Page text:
MINSK, March 22 (Reuters) - Belarus's central bank has halted foreign currency sales to local banks in a bid to save dwindling reserves, according to a document seen by Reuters on Tuesday.
The former Soviet republic is running out of foreign currency reserves due to a large trade deficit, earlier overspending by the government and high demand for cash dollars and euros among the population.
The central bank this month halted most foreign currency sales to banks by requiring them to be booked 30 days in advance. It did, however, continue sales of foreign currency in cash for foreign exchange points.
But in a letter to local banks on Tuesday, it said an earlier document allowing for cash foreign currency sales was now cancelled.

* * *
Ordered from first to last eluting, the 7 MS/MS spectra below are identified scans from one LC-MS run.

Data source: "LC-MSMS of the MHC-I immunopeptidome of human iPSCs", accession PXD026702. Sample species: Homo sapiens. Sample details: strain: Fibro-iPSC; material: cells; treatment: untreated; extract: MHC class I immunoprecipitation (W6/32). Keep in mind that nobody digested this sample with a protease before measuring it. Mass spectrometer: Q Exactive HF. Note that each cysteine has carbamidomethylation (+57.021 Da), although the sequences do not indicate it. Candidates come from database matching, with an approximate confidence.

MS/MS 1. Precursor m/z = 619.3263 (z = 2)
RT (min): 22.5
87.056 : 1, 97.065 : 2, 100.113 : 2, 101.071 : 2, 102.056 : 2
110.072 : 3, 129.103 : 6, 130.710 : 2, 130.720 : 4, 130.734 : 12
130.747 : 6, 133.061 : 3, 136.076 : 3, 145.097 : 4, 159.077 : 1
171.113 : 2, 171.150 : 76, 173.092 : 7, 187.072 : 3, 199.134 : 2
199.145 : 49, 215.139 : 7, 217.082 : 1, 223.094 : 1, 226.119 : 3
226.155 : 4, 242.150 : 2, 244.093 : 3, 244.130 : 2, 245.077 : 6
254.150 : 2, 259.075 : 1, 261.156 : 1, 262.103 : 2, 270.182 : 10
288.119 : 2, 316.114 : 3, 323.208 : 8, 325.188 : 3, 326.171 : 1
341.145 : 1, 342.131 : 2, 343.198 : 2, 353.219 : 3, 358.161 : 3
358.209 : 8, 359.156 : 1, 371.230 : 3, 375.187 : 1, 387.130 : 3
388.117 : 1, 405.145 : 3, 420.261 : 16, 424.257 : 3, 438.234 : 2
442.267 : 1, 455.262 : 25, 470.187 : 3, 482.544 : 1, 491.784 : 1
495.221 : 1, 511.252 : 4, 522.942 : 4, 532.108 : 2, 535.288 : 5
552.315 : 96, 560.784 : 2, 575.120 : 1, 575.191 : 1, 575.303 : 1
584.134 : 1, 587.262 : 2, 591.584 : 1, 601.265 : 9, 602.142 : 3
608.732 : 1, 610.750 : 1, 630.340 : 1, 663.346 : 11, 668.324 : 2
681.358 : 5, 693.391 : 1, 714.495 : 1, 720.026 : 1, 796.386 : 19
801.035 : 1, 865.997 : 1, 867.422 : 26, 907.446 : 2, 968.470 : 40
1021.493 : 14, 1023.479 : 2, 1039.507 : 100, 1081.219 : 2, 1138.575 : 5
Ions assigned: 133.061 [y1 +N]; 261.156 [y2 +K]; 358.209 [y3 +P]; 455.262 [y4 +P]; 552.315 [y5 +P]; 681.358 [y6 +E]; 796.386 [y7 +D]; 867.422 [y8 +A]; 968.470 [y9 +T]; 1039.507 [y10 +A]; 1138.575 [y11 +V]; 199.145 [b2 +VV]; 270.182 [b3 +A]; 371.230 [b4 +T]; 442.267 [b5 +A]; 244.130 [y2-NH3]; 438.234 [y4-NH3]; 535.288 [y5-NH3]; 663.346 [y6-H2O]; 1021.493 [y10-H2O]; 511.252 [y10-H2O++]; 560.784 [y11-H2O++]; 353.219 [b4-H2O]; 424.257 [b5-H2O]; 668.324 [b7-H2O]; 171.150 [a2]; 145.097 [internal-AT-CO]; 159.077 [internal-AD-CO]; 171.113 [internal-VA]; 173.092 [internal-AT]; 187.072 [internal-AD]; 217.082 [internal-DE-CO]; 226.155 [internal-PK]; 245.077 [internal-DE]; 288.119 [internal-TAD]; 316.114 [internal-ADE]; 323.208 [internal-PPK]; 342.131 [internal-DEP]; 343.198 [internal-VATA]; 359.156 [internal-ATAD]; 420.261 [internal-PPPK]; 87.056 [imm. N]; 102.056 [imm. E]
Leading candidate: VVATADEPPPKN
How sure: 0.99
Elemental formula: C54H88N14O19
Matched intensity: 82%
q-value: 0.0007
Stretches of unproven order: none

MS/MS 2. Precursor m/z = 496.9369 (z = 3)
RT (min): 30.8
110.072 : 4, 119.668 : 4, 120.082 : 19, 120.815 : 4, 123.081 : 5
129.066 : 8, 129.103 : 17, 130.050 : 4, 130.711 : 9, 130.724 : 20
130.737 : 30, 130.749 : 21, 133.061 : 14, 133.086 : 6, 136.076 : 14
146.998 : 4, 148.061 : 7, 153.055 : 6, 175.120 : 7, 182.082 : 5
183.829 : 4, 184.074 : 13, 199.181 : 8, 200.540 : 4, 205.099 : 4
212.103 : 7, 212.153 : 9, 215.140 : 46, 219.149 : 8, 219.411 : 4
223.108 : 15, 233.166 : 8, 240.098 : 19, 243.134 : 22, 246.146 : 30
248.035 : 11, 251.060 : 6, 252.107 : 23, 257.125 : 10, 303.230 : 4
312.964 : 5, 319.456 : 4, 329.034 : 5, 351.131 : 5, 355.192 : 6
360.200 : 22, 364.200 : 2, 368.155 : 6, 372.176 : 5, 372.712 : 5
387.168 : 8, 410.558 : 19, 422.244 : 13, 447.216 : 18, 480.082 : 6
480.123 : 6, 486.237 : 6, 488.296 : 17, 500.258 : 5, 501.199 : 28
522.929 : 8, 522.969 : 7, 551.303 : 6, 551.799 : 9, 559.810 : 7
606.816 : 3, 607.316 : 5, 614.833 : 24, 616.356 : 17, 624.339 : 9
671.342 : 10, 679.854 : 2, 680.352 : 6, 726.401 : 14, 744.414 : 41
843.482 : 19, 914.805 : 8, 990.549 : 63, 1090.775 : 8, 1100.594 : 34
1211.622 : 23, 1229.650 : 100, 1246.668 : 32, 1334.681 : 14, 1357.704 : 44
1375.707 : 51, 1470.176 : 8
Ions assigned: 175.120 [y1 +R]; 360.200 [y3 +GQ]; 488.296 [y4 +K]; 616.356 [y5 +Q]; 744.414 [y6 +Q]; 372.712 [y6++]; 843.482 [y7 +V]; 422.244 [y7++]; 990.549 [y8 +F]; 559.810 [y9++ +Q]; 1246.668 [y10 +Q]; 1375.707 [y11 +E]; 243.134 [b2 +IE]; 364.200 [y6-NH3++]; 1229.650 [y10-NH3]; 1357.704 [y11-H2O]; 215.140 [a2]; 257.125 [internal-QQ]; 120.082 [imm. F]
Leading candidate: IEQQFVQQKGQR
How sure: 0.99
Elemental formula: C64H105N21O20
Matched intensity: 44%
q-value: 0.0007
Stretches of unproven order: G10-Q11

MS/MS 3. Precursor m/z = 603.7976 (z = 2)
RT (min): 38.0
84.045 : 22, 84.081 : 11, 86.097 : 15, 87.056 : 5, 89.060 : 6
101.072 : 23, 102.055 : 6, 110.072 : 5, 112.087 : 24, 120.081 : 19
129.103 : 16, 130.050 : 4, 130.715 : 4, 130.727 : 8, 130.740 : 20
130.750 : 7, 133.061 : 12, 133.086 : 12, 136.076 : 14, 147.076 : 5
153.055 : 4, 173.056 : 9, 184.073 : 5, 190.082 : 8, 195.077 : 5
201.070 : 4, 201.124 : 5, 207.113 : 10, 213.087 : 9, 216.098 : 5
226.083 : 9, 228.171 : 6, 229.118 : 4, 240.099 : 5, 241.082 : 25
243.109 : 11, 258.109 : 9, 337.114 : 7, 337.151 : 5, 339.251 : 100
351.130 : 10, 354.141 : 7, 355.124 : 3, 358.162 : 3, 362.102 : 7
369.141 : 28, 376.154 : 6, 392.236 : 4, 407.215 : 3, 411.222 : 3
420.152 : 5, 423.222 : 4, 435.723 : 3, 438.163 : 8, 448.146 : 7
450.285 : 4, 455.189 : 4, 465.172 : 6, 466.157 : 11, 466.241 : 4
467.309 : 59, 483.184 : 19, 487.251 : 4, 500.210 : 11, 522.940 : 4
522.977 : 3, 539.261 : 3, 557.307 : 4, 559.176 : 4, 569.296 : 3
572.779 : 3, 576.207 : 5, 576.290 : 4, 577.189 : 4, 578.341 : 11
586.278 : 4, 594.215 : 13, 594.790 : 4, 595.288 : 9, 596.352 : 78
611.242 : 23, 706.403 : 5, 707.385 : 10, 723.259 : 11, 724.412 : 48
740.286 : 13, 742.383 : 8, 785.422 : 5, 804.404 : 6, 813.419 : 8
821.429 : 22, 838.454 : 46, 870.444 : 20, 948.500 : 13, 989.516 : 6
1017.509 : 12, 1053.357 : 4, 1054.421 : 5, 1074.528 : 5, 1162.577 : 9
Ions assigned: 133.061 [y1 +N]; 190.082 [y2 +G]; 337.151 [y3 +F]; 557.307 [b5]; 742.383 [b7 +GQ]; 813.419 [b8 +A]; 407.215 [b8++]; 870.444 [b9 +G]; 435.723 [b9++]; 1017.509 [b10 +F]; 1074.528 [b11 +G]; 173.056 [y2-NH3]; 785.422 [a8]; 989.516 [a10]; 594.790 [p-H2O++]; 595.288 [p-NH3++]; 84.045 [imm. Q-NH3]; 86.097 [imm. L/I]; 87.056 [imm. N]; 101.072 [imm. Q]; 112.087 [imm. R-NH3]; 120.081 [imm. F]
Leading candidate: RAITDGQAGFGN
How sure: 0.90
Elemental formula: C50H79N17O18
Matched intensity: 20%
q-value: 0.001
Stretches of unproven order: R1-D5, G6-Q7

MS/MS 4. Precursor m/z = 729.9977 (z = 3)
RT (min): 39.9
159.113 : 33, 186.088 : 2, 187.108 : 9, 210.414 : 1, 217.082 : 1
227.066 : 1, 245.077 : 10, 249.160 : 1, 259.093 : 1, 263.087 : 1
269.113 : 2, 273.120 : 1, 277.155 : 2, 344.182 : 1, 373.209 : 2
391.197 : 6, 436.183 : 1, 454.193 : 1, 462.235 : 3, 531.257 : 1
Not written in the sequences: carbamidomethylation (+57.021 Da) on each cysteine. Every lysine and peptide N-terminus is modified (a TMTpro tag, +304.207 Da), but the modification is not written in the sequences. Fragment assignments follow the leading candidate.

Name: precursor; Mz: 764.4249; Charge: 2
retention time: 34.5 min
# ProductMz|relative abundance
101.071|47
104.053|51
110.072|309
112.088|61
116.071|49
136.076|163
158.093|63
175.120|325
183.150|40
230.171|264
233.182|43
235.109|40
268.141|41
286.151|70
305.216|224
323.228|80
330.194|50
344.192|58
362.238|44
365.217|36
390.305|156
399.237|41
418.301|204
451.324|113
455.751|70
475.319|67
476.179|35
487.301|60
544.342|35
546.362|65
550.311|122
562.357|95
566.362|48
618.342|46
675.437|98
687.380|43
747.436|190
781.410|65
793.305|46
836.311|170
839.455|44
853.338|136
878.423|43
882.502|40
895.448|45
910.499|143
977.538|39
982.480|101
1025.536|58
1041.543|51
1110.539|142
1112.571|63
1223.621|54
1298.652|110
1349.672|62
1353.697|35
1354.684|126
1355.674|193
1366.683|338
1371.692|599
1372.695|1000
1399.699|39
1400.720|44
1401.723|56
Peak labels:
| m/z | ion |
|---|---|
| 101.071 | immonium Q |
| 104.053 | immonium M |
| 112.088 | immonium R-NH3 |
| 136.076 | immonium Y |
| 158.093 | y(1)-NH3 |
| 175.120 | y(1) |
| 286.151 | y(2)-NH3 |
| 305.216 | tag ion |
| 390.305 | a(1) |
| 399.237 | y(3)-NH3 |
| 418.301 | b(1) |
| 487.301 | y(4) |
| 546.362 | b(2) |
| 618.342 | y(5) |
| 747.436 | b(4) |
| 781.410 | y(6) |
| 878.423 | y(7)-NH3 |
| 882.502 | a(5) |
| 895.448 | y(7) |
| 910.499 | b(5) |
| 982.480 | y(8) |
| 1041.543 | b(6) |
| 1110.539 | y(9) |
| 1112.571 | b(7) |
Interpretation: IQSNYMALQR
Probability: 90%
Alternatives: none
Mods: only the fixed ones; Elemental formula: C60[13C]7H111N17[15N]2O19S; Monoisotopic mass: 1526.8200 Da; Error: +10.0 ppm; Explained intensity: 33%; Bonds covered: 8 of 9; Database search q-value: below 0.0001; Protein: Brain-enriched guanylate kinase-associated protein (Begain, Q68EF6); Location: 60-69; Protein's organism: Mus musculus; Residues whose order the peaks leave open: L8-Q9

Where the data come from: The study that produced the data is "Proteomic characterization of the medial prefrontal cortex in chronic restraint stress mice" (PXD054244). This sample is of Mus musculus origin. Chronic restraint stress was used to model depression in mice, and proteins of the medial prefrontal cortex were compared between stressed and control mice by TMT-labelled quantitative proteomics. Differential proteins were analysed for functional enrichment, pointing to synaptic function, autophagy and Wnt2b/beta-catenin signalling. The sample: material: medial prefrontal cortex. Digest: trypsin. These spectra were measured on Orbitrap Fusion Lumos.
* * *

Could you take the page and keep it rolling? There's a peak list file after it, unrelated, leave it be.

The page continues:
"Banks now have to rely on their own long positions in foreign currency," said a Belarussian banker, speaking on the condition of anonymity. "(But) the reality is that banks have no long positions in foreign currency."
The central bank did not confirm or deny the validity of the document. Its foreign currency reserves shrank 20 percent in the first two months of this year to $4 billion and now cover just a few weeks of imports.
Belarus has asked Russia and other former Soviet states for $3 billion in loans which officials say would help the country avoid devaluation but some analysts say it is still very likely. (Reporting by Andrei Makhovsky,Additional reporting by Nastassia Astrasheuskaya in Moscow; Writing by Olzhas Auyezov; editing by Stephen Nisbet)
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